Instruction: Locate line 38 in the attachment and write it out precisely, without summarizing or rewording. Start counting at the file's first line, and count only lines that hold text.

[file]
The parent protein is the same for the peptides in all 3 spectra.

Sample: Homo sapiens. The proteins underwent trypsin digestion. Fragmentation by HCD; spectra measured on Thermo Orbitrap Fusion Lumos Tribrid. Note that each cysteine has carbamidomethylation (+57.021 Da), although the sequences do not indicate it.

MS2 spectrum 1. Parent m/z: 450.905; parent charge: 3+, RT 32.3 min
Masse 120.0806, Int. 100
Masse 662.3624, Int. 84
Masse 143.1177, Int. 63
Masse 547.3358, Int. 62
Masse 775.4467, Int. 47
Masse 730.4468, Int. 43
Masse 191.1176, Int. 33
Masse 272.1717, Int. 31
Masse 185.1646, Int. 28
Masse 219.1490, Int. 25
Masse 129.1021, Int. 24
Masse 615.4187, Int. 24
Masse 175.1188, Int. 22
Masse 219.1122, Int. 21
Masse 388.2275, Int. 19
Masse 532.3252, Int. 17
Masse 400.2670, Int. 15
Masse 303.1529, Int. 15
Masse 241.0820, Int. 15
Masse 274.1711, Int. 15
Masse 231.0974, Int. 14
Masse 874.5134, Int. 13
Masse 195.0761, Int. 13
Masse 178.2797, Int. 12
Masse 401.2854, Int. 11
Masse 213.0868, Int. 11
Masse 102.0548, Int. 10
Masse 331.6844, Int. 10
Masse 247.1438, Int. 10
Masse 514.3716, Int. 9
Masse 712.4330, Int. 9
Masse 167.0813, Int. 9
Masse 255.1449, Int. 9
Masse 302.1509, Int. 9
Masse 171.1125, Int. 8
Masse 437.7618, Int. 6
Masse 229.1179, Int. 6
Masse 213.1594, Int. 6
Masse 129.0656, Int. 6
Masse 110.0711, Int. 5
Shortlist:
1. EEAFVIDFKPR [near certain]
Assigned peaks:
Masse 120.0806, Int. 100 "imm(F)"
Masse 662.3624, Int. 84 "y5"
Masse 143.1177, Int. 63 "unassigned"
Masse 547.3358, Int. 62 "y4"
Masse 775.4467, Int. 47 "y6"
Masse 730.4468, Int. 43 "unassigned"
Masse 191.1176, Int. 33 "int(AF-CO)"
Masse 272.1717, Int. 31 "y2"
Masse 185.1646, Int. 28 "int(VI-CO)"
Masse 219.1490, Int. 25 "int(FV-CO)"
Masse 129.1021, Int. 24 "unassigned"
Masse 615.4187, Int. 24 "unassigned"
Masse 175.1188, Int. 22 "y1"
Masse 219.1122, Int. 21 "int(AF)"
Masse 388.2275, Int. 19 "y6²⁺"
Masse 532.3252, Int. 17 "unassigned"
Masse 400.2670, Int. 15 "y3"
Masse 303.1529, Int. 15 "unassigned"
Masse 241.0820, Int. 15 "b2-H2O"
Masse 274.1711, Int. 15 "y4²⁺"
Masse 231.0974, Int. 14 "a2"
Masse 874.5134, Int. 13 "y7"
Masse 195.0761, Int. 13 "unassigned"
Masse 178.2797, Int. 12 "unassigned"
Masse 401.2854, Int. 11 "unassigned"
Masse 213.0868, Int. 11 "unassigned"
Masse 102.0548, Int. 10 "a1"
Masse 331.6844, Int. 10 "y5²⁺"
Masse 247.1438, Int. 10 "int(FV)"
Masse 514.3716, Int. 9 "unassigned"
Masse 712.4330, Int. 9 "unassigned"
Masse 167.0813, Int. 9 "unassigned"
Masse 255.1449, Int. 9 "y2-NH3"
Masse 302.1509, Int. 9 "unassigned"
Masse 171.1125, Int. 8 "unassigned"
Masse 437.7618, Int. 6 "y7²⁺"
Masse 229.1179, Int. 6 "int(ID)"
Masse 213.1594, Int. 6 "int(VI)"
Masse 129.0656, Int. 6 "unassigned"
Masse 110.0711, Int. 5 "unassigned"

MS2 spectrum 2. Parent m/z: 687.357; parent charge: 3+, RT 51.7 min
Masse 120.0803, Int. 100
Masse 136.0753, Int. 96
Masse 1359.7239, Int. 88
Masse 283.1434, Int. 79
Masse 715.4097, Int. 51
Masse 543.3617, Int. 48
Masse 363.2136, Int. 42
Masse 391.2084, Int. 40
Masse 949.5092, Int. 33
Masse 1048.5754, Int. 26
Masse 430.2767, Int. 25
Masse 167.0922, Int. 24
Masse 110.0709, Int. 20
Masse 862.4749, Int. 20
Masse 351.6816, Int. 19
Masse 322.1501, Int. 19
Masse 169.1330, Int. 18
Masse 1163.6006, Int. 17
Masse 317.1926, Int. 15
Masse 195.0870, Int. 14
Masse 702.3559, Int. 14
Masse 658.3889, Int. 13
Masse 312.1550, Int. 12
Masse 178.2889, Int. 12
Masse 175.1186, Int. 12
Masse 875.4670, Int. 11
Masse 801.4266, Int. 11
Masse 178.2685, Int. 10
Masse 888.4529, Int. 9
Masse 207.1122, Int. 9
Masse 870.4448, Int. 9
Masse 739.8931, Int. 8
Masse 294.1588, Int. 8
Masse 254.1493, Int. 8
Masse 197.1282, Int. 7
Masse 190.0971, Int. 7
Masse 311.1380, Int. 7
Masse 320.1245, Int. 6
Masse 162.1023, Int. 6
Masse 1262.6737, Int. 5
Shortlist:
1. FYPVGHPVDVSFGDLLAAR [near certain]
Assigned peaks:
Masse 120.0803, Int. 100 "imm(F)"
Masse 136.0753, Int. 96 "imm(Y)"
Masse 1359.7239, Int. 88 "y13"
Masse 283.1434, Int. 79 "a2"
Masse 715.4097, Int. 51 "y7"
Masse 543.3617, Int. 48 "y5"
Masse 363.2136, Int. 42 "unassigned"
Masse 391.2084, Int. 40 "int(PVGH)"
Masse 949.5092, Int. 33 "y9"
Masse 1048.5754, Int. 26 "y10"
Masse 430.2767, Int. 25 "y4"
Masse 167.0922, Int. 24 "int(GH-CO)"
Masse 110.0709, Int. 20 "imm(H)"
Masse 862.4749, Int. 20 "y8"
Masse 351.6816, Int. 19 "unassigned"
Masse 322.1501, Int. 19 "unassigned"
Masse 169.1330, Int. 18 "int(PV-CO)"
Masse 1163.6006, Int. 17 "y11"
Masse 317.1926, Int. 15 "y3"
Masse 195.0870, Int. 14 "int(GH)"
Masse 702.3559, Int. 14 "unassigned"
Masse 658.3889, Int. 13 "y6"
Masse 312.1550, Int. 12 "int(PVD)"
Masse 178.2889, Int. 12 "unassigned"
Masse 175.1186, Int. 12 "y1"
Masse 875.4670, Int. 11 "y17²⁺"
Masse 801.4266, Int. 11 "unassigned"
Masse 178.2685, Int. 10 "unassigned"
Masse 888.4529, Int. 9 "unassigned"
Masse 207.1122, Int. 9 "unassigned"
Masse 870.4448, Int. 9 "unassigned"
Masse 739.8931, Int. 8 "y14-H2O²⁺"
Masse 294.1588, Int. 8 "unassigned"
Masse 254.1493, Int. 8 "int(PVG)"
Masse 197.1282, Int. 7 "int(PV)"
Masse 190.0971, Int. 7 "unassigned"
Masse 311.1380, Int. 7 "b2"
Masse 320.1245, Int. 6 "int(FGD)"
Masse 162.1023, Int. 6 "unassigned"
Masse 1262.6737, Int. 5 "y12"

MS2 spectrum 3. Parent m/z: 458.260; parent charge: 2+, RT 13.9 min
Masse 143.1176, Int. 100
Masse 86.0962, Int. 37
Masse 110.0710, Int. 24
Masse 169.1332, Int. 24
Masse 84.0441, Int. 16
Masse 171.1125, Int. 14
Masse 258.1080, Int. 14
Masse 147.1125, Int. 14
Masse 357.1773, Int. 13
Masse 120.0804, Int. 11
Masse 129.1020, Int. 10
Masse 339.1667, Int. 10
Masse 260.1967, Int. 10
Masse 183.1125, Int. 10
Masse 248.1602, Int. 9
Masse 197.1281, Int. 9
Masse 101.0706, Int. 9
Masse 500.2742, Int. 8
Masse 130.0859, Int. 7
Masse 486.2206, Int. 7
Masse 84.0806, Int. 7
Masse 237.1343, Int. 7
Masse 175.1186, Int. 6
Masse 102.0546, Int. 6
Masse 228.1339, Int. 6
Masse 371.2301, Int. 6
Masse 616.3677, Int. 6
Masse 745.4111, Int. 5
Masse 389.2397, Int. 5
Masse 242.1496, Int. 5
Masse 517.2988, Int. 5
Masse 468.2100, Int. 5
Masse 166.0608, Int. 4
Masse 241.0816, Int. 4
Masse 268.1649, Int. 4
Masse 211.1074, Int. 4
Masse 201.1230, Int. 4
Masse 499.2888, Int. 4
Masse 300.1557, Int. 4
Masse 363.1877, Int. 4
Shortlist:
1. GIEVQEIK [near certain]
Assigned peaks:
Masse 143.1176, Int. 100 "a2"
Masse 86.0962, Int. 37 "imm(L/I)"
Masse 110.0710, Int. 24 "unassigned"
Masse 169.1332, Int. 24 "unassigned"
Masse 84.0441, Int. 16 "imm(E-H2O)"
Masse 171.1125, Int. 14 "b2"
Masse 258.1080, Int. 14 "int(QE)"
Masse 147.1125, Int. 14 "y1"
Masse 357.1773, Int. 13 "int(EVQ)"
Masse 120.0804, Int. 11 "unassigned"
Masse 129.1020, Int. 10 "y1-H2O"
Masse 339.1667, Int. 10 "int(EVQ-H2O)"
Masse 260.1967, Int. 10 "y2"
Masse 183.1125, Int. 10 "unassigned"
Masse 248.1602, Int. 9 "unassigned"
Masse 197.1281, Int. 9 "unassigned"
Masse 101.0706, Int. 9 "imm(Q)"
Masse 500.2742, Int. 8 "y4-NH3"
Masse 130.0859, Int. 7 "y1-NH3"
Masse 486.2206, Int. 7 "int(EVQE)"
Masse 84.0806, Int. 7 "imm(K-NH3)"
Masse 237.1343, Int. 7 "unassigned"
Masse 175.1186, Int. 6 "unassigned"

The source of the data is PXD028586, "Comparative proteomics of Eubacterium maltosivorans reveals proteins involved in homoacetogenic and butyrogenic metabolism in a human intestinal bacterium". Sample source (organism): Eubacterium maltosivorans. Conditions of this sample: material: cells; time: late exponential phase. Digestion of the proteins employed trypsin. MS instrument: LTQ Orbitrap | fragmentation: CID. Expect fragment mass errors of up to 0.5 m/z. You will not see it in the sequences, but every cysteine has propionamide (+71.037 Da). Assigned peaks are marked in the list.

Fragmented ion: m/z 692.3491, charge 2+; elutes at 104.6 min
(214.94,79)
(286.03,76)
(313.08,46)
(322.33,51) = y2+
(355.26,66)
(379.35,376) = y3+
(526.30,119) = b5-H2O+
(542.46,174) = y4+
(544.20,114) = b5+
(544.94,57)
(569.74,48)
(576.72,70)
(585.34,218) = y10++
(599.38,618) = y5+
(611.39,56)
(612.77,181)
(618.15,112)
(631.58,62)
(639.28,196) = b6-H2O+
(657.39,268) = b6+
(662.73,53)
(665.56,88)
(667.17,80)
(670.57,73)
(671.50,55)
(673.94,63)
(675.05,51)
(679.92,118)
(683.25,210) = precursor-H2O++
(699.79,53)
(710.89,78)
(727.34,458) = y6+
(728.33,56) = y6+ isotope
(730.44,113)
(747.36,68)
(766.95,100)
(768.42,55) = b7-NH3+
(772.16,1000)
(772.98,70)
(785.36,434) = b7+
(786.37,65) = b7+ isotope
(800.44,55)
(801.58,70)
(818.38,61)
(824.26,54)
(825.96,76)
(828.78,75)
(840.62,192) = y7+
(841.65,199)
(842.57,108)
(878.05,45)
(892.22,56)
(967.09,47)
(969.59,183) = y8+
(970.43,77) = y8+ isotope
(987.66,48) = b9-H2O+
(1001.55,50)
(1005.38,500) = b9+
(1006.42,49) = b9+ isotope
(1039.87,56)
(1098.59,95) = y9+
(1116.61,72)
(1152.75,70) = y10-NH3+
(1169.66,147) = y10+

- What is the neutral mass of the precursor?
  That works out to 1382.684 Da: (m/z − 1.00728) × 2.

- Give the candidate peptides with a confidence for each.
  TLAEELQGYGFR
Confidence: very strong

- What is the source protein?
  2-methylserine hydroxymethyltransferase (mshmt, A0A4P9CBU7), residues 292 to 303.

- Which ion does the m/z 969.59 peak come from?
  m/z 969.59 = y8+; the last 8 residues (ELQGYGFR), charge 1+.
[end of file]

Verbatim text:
Masse 171.1125, Int. 8